Syria appears to be staying away from Tehran summit amid diplomatic maneuvers over Iraq

Saturday, November 25th 2006, 7:29 am
By: News On 6

TEHRAN, Iran (AP) _ Iran and the United States are playing a complicated diplomatic game, jockeying for influence in Iraq as violence there spirals out of control. But there is one major wild-card in dueling summits planned for coming days: Syria.

Vice President Dick Cheney was heading to Saudi Arabia for key talks with King Abdullah on Saturday, apparently looking for its influence and tribal connections help to calm Iraq.

President Bush is due to meet Iraqi Prime Minister Nouri al-Maliki in Jordan on Wednesday and Thursday, an unusual succession of trips that reflects U.S. determination to rally allies at a time when Washington is considering overhauling its Iraq policy.

But an especially violent week in Iraq threatened to overshadow the planned Bush-Maliki meeting.

After suspected Sunni insurgents slaughtered 215 people with a series of car bombs in Baghdad's Shiite Sadr City slum the day before, a top Shiite party on which al-Maliki relies for power threatened to walk out of the government if he meets with Bush in Amman.

Iran, meanwhile, was having its own diplomatic troubles.

It has been trying to organize a summit Saturday joining its president, Mahmoud Ahmadinejad, and the presidents of Iraq and Syria, in a bid to assert its role as the top regional powerbroker.

Iraqi President Jalal Talabani agreed to attend. But on Friday, he had to postpone his trip until Baghdad's airport _ closed in a security clampdown after the violence _ reopens, no sooner than Sunday. ``The Tehran visit is still on,'' he said. ``The airport will be closed tomorrow but if it opens after tomorrow we will go.''

It also appeared unlikely on Friday that Syria's Bashar Assad would participate at all.

A top official at Iran's presidency on Friday said Syria has not responded to Iran's invitation and that ``there is no plan for Assad visit to Tehran at least for the next 24 hours.'' He spoke on condition of anonymity because he was not authorized to talk to the press.

On Thursday, Iranian Foreign Minister Manouchehr Mottaki said there was no agreement yet on a three-way summit. ``We will announce such a summit as soon as it is finalized. Of course, this is a good idea and we welcome it,'' he said.

Syrian officials have been silent for days over whether Assad would attend, apparently to avoid embarrassing Iran with a direct rejection _ though the delay in Talabani's arrival could give Syria a chance to reconsider coming.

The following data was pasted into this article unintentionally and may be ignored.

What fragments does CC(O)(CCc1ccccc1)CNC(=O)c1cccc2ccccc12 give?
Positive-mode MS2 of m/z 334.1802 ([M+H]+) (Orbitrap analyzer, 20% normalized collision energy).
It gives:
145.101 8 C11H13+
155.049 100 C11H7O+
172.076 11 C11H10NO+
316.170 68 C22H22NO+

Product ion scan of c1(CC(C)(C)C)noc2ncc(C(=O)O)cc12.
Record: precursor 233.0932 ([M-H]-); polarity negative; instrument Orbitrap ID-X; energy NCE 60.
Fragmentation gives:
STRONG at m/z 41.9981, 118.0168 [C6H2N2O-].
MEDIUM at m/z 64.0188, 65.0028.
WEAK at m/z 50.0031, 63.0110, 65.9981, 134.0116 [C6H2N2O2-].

Iran is Syria's only close ally and a rejection would be an unusual snub, but Damascus may be more worried about angering the United States by joining Iran's overt attempt to assert itself in Iraq. Instead, Syria is likely looking further down the road to potential talks with Washington.

``Syria is after concessions from Washington. Assad wants doesn't want to annoy Washington,'' said Leila Chamankhah, an Iranian political analyst.

After the Democratic victory in U.S. midterm elections, the Bush administration is under increased pressure at home to approach Iran and Syria for help in Iraq. Such a step is believed to be one of the recommendations by a blue-ribbon panel on Iraq led by former Secretary of State James A. Baker III and former Rep. Lee Hamilton.

On the face of it, an Iranian-Syrian-Iraqi summit would fit into U.S. hopes that Iraq's neighbors will step in to help ease the bloodshed. Iran is believed to back Iraqi Shiite militias blamed in sectarian killings that have killed thousands this year.

But Iran has made clear that the summit aimed to assert its influence in Iraq on Tehran's terms, not Washington's. Iran's conservative Kayhan newspaper boasted on Wednesday that the gathering would ``shake the U.S. president.''

Syria is accused by the United States of turning a blind eye to Iraqi insurgents that use its territory as a base. Damascus denies this, but it could be looking to trade stronger action in return for concessions from the U.S.

At the top of Syria's concerns are Lebanon and Israel. Syria is seeking to regain influence in Lebanon but has been opposed by the United States and the U.S.-backed Lebanese government.

Syria also wants a resumption of the Arab-Israeli peace process that it hopes would bring the return of the Golan Heights, captured by Israel in 1967.